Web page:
We present a coupled reorientation and climate model, to understand how true polar wander (TPW) and atmospheric condensation worked together to create the Sputnik Planitia (SP) ice sheet and reorient it to its presentday location on Pluto. SP is located at 18°N, 178°E, very close to the anti-Charon point, and it has been previously shown that this location can be explained by TPW reorientation of an impact basin as it fills with N2 ice. We readdress that hypothesis while including a more accurate treatment of Pluto's climate and orbital obliquity cycle. Our model again finds that TPW is a viable mechanism for the formation and present-day location of SP. We find that the initial impact basin could have been located north of the present-day location, at latitudes between 35°N and 50°N. The empty basin is constrained to be 2.5-3 km deep, with enough N2 available to form at most a 1-2 km thick ice sheet. Larger N2 inventories reorient too close to the anti-Charon point. After reaching the final location, the ice sheet undergoes short periods of sublimation and recondensation on the order of 10 m of ice, due to Pluto's variable obliquity cycle, which drives short periods of reorientation of a few kilometers. The obliquity cycle also has a role in the onset of infilling; some initial basin locations are only able to begin accumulating N2 ice at certain points during the obliquity cycle. We also explore the sensitivity of the coupled model to albedo, initial obliquity, and Pluto's orbit. © 2021. The Author(s).
  • Randomized trial of the feasibility of ED-initiated school-based asthma medication supervision (ED-SAMS)

    Gerald, L.B.; Gerald, J.K.; VanBuren, J.M.; Lowe, A.; Guthrie, C.C.; Klein, E.J.; Morrison, A.; Startup, E.; Denninghoff, K.; University of Arizona (BioMed Central Ltd, 2021)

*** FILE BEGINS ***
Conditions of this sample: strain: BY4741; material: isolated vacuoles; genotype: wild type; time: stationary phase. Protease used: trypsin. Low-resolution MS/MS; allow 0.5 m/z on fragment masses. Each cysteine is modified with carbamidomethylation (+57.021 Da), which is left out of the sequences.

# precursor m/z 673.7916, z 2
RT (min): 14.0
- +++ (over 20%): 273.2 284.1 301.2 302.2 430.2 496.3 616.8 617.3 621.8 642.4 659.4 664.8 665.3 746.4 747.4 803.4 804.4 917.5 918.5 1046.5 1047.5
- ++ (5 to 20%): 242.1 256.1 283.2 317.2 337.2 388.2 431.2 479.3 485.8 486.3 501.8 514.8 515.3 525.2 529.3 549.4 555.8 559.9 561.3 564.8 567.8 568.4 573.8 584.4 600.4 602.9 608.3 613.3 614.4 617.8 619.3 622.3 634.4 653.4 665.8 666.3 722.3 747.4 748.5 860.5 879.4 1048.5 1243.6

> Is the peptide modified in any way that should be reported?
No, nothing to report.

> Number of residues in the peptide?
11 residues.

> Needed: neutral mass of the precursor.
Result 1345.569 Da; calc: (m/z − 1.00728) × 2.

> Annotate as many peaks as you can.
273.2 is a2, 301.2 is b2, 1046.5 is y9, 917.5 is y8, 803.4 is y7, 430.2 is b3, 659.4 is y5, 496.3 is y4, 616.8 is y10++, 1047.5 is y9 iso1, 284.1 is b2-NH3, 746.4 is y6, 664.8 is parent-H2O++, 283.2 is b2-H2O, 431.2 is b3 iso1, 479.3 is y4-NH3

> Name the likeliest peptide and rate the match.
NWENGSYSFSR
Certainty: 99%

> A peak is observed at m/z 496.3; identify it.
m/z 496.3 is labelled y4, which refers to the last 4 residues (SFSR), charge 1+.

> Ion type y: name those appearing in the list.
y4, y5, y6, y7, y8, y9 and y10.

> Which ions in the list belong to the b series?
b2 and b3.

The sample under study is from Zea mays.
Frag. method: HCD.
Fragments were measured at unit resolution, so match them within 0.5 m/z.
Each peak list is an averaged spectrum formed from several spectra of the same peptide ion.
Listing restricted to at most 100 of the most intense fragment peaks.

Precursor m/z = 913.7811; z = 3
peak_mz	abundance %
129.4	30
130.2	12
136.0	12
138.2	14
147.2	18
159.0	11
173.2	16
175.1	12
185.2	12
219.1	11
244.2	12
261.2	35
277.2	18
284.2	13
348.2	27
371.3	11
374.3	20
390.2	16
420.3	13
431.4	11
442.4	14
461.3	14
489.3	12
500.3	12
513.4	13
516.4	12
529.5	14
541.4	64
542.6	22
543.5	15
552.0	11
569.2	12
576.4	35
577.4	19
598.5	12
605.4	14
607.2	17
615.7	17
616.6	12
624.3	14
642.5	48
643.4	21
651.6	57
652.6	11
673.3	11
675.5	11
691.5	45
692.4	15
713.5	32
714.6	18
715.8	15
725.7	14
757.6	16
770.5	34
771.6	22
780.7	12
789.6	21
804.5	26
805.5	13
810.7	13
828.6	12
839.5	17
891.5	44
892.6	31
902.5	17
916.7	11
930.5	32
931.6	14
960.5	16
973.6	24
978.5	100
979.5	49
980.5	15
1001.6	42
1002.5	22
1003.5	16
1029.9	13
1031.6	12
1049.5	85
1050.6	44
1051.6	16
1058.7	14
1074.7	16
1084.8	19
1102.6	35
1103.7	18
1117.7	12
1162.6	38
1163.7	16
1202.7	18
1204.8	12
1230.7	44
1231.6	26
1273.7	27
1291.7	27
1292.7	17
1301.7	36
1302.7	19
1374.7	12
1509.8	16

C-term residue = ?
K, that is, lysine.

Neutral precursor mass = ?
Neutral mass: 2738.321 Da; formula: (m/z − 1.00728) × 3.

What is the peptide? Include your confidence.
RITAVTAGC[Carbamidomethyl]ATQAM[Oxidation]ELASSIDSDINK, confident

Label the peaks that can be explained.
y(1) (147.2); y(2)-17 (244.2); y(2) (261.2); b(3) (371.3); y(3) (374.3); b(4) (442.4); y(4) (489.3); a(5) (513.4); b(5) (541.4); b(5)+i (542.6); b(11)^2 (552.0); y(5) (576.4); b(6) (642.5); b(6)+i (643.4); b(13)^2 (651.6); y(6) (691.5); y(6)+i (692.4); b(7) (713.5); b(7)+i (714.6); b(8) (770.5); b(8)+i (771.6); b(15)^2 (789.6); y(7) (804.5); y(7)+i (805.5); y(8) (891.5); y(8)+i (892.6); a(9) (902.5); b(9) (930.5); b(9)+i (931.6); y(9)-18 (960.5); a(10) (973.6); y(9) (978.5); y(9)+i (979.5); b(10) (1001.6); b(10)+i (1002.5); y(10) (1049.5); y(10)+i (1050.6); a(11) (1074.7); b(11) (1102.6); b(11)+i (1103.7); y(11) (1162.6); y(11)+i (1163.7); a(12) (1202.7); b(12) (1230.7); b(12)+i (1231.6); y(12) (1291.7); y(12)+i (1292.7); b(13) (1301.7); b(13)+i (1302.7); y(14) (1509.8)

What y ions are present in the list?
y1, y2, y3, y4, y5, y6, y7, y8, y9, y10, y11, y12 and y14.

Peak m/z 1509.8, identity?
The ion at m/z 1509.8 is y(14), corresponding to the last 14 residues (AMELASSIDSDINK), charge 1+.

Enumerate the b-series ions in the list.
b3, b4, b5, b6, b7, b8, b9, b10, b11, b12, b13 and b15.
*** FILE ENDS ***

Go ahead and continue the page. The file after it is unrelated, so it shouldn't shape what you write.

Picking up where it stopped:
Background: While using an inhaled corticosteroid (ICS) in the weeks after an ED visit reduces repeat visits, few children receive a needed prescription. Because a prescription may not be filled or used, dispensing ICS at discharge and supervising its use at school could overcome both barriers until follow-up care is established. To assess the feasibility of such an intervention, we conducted a pilot study among elementary-age school children with persistent asthma who were discharged from the ED following an asthma exacerbation. Methods: Eligible children were randomly assigned to ED-dispensing of ICS with home supervision or ED-dispensing of ICS with home and school supervision. The primary outcomes were ability to recruit and retain participants, ability to initiate school-supervised medication administration within 5 days of discharge, and participant satisfaction. Results: Despite identifying 437 potentially eligible children, only 13 (3%) were enrolled with 6 being randomized to the intervention group and 7 to the control group. Eleven (85%) randomized participants completed the 90-day interview (primary outcome) and 8 (62%) completed the 120-day interview (safety endpoint). Four (67%) intervention participants started their school regimen within 5 business days and 2 started within 6 business days. Conclusion: While our pilot study did not meet its recruitment goal, it did achieve its primary purpose of assessing feasibility before undertaking a larger, more intensive study. Several major recruitment barriers need to be mitigated before EDs can successfully partner with schools to establish supervised ICS treatment. Trial registration: ClinicalTrials.gov, NCT03952286. Registered 16 May 2019. © 2021, The Author(s).